Carb vs. FI


#1

Back in the carburetor days, it was common knowledge that every time you pressed on the gas pedal, the accelerator pump would squirt raw gasoline into the venture to compensate for RPM lag when your foot put out the call for power, which contributed to poor MPG rating.



However with the advent of direct fuel injection, your foot (via the throttle body) only controls the amount of air coming into the cylinders, with the computer regulating the amount of gas being injected based on a programmed air/gas ratio.



My belief is that other than to overcome the inertia load, which should theoretically be equal between a carbureted or FI engine under identical circumstances, pumping the accelerator on a FI engine while underway should have minimal, if any, effect on MGP since you are not pumping raw gas into the engine. Anyone with thoughts on this?


#2

Steady state operation is the most fuel efficient. The engine sensors tell the engine management computer that the throttle position has been changed long before the varying air flow has an effect on cylinder filling. www.wikipedia.com has some good articles on fuel injection, sensors, and engine controls.


#3

On a FI engine pushing the throttle down tells the computer that you want to accelerate and it will increase the fuel to the injectors. It won’t “over-fuel” like a carb engine, but it will call for more fuel. The most efficient way to drive is to keep the throttle steady.


#4

Older fuel injection systems boost the fuel rail pressure as the vacuum drops. Even newer returnless fuel systems have a small spring loaded piston that operates on vacuum to boost fuel pressure. The TPS also tells the computer you are trying to accelerate and extends the injector on length. So, the PUMP still exists!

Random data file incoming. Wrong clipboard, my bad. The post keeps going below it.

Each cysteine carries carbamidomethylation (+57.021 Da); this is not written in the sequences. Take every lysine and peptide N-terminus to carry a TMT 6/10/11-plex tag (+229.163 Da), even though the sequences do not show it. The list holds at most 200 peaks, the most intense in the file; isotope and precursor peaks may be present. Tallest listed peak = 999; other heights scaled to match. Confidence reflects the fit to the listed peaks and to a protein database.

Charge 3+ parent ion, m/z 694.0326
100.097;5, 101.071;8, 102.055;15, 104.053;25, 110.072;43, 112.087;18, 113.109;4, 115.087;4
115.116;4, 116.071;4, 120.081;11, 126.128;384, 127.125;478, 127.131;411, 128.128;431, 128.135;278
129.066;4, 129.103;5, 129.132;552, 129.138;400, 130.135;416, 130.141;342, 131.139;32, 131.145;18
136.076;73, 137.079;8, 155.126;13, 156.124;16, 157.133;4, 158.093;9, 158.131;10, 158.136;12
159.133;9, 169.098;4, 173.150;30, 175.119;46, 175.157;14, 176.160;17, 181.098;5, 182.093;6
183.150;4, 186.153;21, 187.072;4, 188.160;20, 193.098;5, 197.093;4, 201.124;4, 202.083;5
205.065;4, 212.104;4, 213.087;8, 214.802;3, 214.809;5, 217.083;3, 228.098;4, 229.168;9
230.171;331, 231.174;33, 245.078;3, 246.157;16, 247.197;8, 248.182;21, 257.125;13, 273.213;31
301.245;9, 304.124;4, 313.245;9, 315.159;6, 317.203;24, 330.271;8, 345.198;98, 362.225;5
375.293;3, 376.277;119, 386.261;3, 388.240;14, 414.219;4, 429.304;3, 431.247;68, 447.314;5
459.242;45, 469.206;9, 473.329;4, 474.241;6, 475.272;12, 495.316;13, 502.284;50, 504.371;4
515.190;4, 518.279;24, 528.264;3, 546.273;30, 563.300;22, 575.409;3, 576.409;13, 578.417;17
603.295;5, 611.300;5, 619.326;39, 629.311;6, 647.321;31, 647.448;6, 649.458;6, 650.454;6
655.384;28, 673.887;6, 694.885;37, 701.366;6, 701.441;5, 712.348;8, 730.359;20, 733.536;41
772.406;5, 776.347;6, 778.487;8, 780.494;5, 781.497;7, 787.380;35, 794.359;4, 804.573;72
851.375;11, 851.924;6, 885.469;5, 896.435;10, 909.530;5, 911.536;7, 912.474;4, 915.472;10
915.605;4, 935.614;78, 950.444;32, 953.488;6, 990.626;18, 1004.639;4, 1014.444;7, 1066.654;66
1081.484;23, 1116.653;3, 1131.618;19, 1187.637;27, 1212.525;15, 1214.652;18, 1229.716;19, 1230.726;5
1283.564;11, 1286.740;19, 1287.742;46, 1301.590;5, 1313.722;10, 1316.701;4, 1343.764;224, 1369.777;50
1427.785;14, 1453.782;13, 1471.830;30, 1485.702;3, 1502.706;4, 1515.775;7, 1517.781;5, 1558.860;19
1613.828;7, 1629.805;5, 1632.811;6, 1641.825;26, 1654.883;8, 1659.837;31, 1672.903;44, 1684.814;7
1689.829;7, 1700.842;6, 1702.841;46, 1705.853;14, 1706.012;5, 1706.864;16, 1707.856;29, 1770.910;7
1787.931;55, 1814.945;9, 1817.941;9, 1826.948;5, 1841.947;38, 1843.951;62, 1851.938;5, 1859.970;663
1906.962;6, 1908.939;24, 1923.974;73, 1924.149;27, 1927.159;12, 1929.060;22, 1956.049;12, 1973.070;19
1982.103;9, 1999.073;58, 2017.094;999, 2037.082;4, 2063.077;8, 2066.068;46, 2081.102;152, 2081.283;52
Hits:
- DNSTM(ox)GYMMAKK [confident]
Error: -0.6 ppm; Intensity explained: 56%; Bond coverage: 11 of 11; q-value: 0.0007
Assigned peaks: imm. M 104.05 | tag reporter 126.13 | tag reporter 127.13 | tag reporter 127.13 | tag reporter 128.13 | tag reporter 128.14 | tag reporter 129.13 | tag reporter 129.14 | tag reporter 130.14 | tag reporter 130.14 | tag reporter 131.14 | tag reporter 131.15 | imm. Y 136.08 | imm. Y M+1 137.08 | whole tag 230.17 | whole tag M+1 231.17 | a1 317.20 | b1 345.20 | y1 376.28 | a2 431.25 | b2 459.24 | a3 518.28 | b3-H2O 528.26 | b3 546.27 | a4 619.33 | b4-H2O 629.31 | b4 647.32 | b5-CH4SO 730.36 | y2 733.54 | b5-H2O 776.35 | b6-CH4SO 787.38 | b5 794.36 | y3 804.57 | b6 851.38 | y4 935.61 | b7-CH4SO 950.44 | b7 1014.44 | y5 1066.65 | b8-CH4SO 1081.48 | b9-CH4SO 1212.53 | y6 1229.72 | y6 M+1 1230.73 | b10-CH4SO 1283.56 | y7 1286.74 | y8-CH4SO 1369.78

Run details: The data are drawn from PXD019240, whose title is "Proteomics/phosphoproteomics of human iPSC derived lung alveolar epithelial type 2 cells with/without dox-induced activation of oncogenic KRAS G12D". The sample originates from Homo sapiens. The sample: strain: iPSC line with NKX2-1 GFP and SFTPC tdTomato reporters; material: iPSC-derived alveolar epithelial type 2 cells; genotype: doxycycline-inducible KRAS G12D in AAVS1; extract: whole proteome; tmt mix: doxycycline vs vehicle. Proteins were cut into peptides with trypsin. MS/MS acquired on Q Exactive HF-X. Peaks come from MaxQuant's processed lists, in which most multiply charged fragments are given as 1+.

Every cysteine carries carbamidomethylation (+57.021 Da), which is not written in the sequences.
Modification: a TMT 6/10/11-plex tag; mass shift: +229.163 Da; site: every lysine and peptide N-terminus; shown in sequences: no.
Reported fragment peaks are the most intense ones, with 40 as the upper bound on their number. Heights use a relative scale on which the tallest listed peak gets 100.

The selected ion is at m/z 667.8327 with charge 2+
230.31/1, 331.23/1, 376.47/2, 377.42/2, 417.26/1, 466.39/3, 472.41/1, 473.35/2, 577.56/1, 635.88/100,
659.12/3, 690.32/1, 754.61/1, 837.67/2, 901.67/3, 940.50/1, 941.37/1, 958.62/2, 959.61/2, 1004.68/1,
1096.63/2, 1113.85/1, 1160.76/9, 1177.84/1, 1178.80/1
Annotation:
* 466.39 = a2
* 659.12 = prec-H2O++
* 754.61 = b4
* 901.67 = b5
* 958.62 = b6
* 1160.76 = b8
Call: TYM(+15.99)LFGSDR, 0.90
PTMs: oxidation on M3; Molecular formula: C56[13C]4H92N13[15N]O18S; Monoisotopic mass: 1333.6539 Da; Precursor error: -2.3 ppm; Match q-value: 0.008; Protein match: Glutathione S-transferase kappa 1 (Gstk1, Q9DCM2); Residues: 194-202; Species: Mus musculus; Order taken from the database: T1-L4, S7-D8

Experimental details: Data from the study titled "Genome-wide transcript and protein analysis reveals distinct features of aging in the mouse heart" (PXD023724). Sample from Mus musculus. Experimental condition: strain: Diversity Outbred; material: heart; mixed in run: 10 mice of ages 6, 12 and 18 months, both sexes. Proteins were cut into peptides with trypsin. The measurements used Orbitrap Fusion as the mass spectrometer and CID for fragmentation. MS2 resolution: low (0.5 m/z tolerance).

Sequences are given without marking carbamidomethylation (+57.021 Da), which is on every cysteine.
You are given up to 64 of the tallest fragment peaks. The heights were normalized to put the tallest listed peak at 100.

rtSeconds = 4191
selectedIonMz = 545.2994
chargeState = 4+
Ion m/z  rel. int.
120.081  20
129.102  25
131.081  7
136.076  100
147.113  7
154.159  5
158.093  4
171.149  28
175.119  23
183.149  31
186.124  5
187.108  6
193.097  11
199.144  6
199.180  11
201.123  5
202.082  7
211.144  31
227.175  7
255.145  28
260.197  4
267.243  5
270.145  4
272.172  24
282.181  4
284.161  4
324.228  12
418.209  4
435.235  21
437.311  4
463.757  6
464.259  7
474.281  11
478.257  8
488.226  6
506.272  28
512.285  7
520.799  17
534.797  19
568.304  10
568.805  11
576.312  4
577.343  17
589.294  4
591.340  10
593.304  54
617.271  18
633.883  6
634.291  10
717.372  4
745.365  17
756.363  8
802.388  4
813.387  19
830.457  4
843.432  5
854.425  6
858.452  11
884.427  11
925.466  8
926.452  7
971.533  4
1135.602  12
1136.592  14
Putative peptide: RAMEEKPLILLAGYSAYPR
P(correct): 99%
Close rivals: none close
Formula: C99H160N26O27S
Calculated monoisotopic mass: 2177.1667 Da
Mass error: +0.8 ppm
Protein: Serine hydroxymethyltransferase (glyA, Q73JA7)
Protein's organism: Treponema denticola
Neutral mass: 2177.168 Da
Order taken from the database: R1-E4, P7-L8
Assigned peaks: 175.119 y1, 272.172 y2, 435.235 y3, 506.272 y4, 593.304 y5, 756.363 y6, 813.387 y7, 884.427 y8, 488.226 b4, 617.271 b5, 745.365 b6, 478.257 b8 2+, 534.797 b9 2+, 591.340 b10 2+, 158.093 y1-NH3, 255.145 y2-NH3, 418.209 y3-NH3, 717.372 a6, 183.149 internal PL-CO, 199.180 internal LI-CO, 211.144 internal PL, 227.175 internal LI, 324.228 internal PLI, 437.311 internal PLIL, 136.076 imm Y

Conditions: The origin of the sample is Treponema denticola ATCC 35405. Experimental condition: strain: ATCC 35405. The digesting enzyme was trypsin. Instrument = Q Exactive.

#5

it was common knowledge that every time you pressed on the gas pedal, the accelerator pump would squirt raw gasoline into the venture

Common knowledge? That’s just plain wrong unless you didn’t properly adjust the linkage for the pump. Slow tip in should result in NO accelerator pump output. It’s only needed when the tip in rate exceeds the mass flow change rate and results in a temporary lean condition. If you accelerate slowly, the AP shouldn’t even be operating. And the amount of output is adjusted by a cam so that the further you press the gas pedal the more fuel is injected. It’s not an all or nothing proposition. A properly adjusted carb works very well and is not the gas hog you imply. They suffer from lack of dynamic adjustability and that is where FI really shines.

pumping the accelerator on a FI engine while underway should have minimal, if any, effect on MGP since you are not pumping raw gas into the engine

If you think that problem is totally eliminated by virtue of FI alone, you’re mistaken.


#6

Both carburetion and fuel injection enrich the fuel/air ratio when the engine is under load. The carburetor does it directly via the accelerator pump, while the FI-engine does it electronically as a result of various sensor feedback to the computer. The effect on mpg ought to be very similar for both cases.

And yes, in each case you are squirting “raw gas” into the air stream. How else do you get it vaporized?


#7